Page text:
Philadelphia’s Jeweler’s Ring Device Ensures ‘Love Fits’

By Diane Mastrull
The Philadelphia Inquirer.


The conundrum for Superfit Inc. of Philadelphia is as complicated as love itself: The family-owned company has created a product it wants ring-wearers worldwide to know about, yet it’s designed to go unnoticed.

“We’re still too much the best-kept secret in the world,” said Gena Alulis, chief executive officer of a business trying to revolutionize, elegantly and unobtrusively, the way a ring is made to fit.

Superfit’s patented hinge-and-latch technology eliminates the annoying spinning that occurs when rings are sized to fit over a large knuckle, rather than fitted to the base of a finger.

The technology enables a ring to be clipped on rather than slid on. Alulis and her husband, Paul, the chief operating officer, started marketing it as a retrofit solution while they were owners of a small jewelry store in 1992.

Growth was slow, with the first $1 million in sales not reached for 10 years, and the recession rendering 2009 and 2010 “impossible years,” Gena Alulis said. “You got up in the morning not knowing why we were going to work.”

But with the 2008 debut of a line of its own jewelry, CliQ, to complement the retrofitting business, and the opening of a European headquarters in Stockholm, Sweden, in 2012, and a Canadian headquarters June 1 in Toronto, Superfit is emerging from obscurity.

Not that the woman at the helm of the 13-employee company is relaxing.

“Surviving adversity fuels my confidence level and propels me forward to take on new challenges,” said Gena Alulis, 62, whose parents were also jewelers.

The foremost challenge? Getting better known.

“I haven’t met anybody who doesn’t say this is the coolest thing ever, but rarely have they ever heard of it,” said Eric Alulis, 34, the younger of Gena and Paul’s two sons and company president.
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(Brother Jeff is a writer and documentary filmmaker.)

Superfit’s profile is low despite some high-profile customers, including singer Kevin Jonas, America’s Got Talent host Nick Cannon, actress Nicollette Sheridan, and athletes Chase Utley and Brett Favre. The company also has scored some impressive publicity in wide-distribution magazines, including People, Maxim, Modern Bride and InStyle.

Creating more consumer awareness is partly why Eric Alulis encouraged his parents to expand beyond just manufacturing a retrofit part to actually making jewelry that includes the Superfit mechanism.

“Just working with the part, it was hard to turn that into a story,” said Eric, who also came up with the company’s succinct tag line: “Love fits.”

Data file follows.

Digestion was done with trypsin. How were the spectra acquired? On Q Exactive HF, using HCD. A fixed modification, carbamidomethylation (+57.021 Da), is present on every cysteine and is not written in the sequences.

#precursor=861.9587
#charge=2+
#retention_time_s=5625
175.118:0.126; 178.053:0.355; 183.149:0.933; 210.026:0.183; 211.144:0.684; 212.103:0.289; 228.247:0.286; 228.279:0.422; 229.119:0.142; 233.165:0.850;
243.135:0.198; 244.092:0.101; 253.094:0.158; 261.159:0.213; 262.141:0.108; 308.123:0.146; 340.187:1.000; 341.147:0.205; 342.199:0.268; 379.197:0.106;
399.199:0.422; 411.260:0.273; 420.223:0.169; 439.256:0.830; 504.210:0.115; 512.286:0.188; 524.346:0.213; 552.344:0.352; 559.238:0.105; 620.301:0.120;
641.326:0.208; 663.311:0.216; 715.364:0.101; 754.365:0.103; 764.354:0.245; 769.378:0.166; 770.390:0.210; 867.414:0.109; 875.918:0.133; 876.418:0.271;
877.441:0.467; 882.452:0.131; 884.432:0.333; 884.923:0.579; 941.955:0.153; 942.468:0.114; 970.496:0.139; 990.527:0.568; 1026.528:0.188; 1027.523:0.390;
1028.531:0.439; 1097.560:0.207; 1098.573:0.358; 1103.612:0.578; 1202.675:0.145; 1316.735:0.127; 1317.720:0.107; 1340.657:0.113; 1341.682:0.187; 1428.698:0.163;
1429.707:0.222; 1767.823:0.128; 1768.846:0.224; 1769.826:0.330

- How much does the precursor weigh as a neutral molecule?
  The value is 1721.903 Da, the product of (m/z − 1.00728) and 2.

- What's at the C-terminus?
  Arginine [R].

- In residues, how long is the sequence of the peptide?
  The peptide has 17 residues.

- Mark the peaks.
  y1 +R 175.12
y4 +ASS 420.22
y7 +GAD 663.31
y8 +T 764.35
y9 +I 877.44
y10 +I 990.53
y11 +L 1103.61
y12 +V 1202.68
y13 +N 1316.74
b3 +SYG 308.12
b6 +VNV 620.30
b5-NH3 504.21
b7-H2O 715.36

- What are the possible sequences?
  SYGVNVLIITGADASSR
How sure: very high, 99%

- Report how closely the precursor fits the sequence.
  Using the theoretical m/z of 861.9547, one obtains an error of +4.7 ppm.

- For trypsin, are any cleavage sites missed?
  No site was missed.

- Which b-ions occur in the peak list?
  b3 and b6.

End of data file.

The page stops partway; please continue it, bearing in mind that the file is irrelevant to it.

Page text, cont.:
CliQ now accounts for 25 percent of Superfit’s total revenue, which the company would not disclose. A ring made with the Superfit device, which comes with a stylus for easy opening, generally would cost about 15 percent to 20 percent more than the same ring without it. A retrofit costs $1,000 on average, Eric Alulis said.

Believing their product has potential for broad international appeal, especially in affluent Europe and the Middle East, Dale Foote, an international trade specialist at the World Trade Center of Greater Philadelphia, has helped the Alulises secure state grants to offset the costs of presenting at trade shows.

“The real trick is getting the right partner,” Foote said. “You don’t want a partner that goes off competing against you.”
Richard Lowe recently spent a few days at Superfit, preparing for his company’s new role as Superfit’s Canadian distribution and service center.

“It’s a niche product, but it fits in with a lot of our customer needs,” said Lowe, a partner and vice president of operations at Platinum Unlimited Inc. in Toronto.

That’s evidently the case in Europe, where annual sales from 2012 to 2014 increased by 35 percent and are on track for an additional 20 percent growth this year, Gena Alulis said.

The idea for Superfit first dawned when the Alulises were operating a jewelry store in suburban Philadelphia in the 1980s and early ’90s.

Ring stabilizers were uncomfortable and hardly classy, usually little beads soldered to the inside of a ring, or chintzy metal guards that attached on two sides.

“We saw this universal need,” Gena Alulis said.

In a workshop above their store, they developed several prototypes, eventually creating something patentable. They incorporated Superfit in 1993 and then moved twice, eventually landing at their current, centrally located shop. Eric joined the business in 2000, after graduating from Arizona State University, forgoing plans for law school.

He got engaged in May 2014, and included the Superfit mechanism in the ring he designed.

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